For an overview of the MRes, entry criteria and details of how to apply, please click here. Note that MRes projects do not incur bench fees or additional costs other than the tuition fees. Edge Hill graduates might be eligible for a 50% fee reduction.
Please find information below on the MRes project areas in Biology. Please contact the supervisors directly to discuss the projects below by clicking on their name to send an e-mail. Alternatively, contact the MRes coordinator in Biology, Dr Anne Oxbrough to discuss the overall programme or proposing your own research topic.
We support MRes projects which broadly fall within the remit of our staff research interests (https://www.edgehill.ac.uk/biology/staff/), during the next academic year we are particularly interested in supporting MRes projects in the following areas:
Invertebrate Ecology and Sustainable Forest Management with Dr Anne Oxbrough.
- Saproxylic species in plantations forests: deadwood and biodiversity
- Biodiversity in UK commercial plantation forests supporting sustainable forest management and resilience. Projects will primarily focus on invertebrates or plants, but those on microbial and fungal ecology will also be considered
- Biodiversity of upland calcareous grassland landscapes and the impacts of grazing
- Hedgerows as corridors for forest-associated species
Molecular Microbiology and Antibiotic Discovery with Dr. Lorena Fernández-Martínez
- Isolation of actinomycetes from different environments to identify new species with antibiotic production potential.
- Expression of “silent” clusters from Streptomyces species to try to activate transcription and production of antibiotic pathways.
- Understanding the role of MIP proteins (virulence factors) in a non-pathogenic Streptomyces strain.
- Modification of antibiotic biosynthetic clusters to increase production of natural products.
Microbial Diversity of Marine and Extreme Environments and Biotechnological Applications with Dr André Antunes.
- Exploring diversity of extremophilic Bacteria and Archaea in unexplored and understudied extreme environments in the UK (including salt mines, brine springs and salt marshes), discovering new microbial species, and investigating physiology, phylogeny, and their potential biotechnological applications.
- Bioprospection of extreme environments aimed at the isolation of new microbial strains with potential biotechnological relevance (e.g. production of bioplastics, selected enzymes, and antimicrobial compounds)
- Geomicrobiology: production of biominerals by different types of microbes, the influence of environmental conditions on biomineral production, and analysis of potential biotechnological applications.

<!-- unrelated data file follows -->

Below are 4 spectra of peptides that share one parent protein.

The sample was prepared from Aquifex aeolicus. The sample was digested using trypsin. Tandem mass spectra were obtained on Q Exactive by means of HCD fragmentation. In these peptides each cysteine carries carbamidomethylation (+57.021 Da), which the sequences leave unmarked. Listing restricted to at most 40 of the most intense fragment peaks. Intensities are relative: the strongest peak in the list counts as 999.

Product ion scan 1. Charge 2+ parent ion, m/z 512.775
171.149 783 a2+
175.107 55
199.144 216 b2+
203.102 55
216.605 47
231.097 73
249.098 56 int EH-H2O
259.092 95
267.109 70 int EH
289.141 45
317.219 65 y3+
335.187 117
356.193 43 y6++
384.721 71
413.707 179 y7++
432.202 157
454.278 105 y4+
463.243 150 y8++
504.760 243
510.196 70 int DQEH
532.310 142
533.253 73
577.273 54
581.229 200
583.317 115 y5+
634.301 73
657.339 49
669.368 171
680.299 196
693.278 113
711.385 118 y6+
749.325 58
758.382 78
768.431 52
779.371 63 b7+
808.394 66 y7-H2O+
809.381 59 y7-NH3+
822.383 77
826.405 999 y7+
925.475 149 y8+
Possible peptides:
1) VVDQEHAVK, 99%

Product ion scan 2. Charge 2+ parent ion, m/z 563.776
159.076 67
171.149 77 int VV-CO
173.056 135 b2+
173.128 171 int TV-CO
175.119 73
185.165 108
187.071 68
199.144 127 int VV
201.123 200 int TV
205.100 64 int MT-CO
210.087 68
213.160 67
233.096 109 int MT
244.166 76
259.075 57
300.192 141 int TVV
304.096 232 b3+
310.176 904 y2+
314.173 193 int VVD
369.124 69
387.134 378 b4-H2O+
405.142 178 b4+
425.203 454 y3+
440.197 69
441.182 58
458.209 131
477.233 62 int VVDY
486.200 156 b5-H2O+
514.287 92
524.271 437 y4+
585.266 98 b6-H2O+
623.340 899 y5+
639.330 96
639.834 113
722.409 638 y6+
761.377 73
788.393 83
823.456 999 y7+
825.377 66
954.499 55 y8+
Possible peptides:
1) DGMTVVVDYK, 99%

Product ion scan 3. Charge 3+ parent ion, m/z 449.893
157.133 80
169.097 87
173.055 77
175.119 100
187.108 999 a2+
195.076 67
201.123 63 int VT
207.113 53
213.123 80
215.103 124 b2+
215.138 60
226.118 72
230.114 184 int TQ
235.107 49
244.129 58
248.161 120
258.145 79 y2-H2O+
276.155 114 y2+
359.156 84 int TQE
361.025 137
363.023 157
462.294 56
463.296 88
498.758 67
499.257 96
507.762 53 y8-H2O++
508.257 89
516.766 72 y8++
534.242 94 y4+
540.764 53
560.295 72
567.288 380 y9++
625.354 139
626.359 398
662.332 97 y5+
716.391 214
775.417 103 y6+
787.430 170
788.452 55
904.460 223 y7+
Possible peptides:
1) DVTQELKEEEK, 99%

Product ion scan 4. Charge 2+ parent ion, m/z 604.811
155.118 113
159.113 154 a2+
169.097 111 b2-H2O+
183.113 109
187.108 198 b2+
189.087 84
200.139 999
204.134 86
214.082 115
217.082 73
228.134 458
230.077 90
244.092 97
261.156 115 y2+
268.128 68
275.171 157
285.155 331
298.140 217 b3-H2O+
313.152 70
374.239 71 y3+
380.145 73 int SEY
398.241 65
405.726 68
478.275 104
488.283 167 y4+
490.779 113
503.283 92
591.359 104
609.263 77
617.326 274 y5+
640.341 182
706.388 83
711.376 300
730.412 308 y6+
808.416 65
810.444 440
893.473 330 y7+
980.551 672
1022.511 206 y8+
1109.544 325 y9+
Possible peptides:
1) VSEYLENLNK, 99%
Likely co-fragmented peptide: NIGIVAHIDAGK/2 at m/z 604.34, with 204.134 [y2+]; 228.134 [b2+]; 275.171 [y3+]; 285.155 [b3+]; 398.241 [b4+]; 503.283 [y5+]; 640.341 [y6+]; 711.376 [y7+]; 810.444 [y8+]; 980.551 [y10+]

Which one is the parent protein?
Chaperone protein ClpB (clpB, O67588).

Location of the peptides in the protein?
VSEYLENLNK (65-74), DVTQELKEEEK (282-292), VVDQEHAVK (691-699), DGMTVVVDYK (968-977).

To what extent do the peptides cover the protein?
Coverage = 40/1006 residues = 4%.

Pregnancy complications with Dr Jayne Charnock
- Placental vascular development- the role of stem cells in the formation of the placental blood vessels.
- Implantation- in vitro modelling of embryo attachment & the role of integrins.
Mycology with Dr Marta Simões
- Filamentous fungal communities in complex environments (e.g. peatland bogs, salt marshes)
- Biotechnological applications of filamentous fungi
Rare skin disorders with Dr Katja Eckl
Establishment of a new, plant-cell-based mass production pipeline for protein-replacement therapy for TGM1 deficient ichthyosis patients
- Protein-production for pre-clinical applications
- Bioreactor mass-production & use of primary or modified plant cells (e.g. carrot)
- Preclinical drug development and testing.
Reduce! Refine! Replace! Advanced pigmented skin models for pharmaceutical industries – alternatives for use of animals
- Improve existing 3D skin models
- Validate models to assist marketing
Drug-induced epigenetic changes in ichthyosis patient cells – lessons learned from protein-replacement-therapies
- Study effects of protein replacement therapy for congenital ichthyosis on cells and 3D skin models
- Study epigenetic effects (histone modificiations & DNA modifications) caused by drug
- Are these changes related to drug only, or are there also significant differences between patients and healthy controls persons
Applicants should have a strong interest in skin research, excellent understanding of human genetics and a passion to care for those with rare diseases.
Plant Ecophysiology with Dr Sven Batke
Tropical epiphyte physiology (lab based)
- Morphological and physiological trait relationships in tropical epiphytes
- Linking leaf hydraulics to leaf pigmentation in bromeliads
Functional epiphyte contribution to temperate forests (field and lab based)
- Quantifying how different species of epiphytes contribute to the total water interception capacity of a forest stand
- Epiphytes and their microclimate – a high-resolution approach
Ecological genetics or plant evolution with Professor Paul Ashton
- Ecological genetics including speciation, population differentation and taxonomy, especially of the plant genera Tilia (lime) and Carex (sedges).
- Conservation genetics of the Marsh Fritillary butterfly (Euphydryas aurinia).
- Population genetics aspects of grassland connectivity and restoration.